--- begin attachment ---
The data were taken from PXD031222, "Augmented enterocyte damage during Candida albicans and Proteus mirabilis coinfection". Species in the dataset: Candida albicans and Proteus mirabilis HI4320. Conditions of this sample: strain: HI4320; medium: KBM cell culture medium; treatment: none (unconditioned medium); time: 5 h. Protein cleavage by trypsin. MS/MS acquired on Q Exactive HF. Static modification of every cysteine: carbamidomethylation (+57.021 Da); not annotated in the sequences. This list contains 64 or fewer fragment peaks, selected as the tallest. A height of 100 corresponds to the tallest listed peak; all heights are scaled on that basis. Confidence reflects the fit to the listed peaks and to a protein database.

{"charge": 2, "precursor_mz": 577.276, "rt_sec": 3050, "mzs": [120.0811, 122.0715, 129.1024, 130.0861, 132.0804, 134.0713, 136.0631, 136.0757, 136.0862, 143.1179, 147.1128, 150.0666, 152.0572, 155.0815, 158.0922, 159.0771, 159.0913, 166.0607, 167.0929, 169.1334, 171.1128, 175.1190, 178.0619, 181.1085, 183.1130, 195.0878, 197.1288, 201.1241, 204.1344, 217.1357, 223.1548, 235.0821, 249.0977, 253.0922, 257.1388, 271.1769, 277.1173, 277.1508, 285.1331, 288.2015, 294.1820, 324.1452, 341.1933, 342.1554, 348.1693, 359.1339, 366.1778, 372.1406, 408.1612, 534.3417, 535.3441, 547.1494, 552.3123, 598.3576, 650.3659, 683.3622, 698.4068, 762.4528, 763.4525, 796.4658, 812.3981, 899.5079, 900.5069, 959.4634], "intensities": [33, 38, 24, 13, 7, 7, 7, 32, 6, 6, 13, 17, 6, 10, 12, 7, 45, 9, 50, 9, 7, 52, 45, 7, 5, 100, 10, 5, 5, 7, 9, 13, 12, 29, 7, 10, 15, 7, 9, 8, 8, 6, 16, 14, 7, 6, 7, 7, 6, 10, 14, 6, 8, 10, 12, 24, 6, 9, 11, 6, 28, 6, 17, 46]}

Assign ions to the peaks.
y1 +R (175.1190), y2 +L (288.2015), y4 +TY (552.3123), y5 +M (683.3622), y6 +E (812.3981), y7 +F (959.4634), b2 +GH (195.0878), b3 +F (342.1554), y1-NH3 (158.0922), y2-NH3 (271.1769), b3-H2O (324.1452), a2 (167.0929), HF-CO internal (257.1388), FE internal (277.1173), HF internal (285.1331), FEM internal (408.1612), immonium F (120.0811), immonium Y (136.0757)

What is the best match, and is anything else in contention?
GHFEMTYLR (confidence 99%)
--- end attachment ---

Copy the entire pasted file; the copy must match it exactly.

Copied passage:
The data were taken from PXD031222, "Augmented enterocyte damage during Candida albicans and Proteus mirabilis coinfection". Species in the dataset: Candida albicans and Proteus mirabilis HI4320. Conditions of this sample: strain: HI4320; medium: KBM cell culture medium; treatment: none (unconditioned medium); time: 5 h. Protein cleavage by trypsin. MS/MS acquired on Q Exactive HF. Static modification of every cysteine: carbamidomethylation (+57.021 Da); not annotated in the sequences. This list contains 64 or fewer fragment peaks, selected as the tallest. A height of 100 corresponds to the tallest listed peak; all heights are scaled on that basis. Confidence reflects the fit to the listed peaks and to a protein database.

{"charge": 2, "precursor_mz": 577.276, "rt_sec": 3050, "mzs": [120.0811, 122.0715, 129.1024, 130.0861, 132.0804, 134.0713, 136.0631, 136.0757, 136.0862, 143.1179, 147.1128, 150.0666, 152.0572, 155.0815, 158.0922, 159.0771, 159.0913, 166.0607, 167.0929, 169.1334, 171.1128, 175.1190, 178.0619, 181.1085, 183.1130, 195.0878, 197.1288, 201.1241, 204.1344, 217.1357, 223.1548, 235.0821, 249.0977, 253.0922, 257.1388, 271.1769, 277.1173, 277.1508, 285.1331, 288.2015, 294.1820, 324.1452, 341.1933, 342.1554, 348.1693, 359.1339, 366.1778, 372.1406, 408.1612, 534.3417, 535.3441, 547.1494, 552.3123, 598.3576, 650.3659, 683.3622, 698.4068, 762.4528, 763.4525, 796.4658, 812.3981, 899.5079, 900.5069, 959.4634], "intensities": [33, 38, 24, 13, 7, 7, 7, 32, 6, 6, 13, 17, 6, 10, 12, 7, 45, 9, 50, 9, 7, 52, 45, 7, 5, 100, 10, 5, 5, 7, 9, 13, 12, 29, 7, 10, 15, 7, 9, 8, 8, 6, 16, 14, 7, 6, 7, 7, 6, 10, 14, 6, 8, 10, 12, 24, 6, 9, 11, 6, 28, 6, 17, 46]}

Assign ions to the peaks.
y1 +R (175.1190), y2 +L (288.2015), y4 +TY (552.3123), y5 +M (683.3622), y6 +E (812.3981), y7 +F (959.4634), b2 +GH (195.0878), b3 +F (342.1554), y1-NH3 (158.0922), y2-NH3 (271.1769), b3-H2O (324.1452), a2 (167.0929), HF-CO internal (257.1388), FE internal (277.1173), HF internal (285.1331), FEM internal (408.1612), immonium F (120.0811), immonium Y (136.0757)

What is the best match, and is anything else in contention?
GHFEMTYLR (confidence 99%)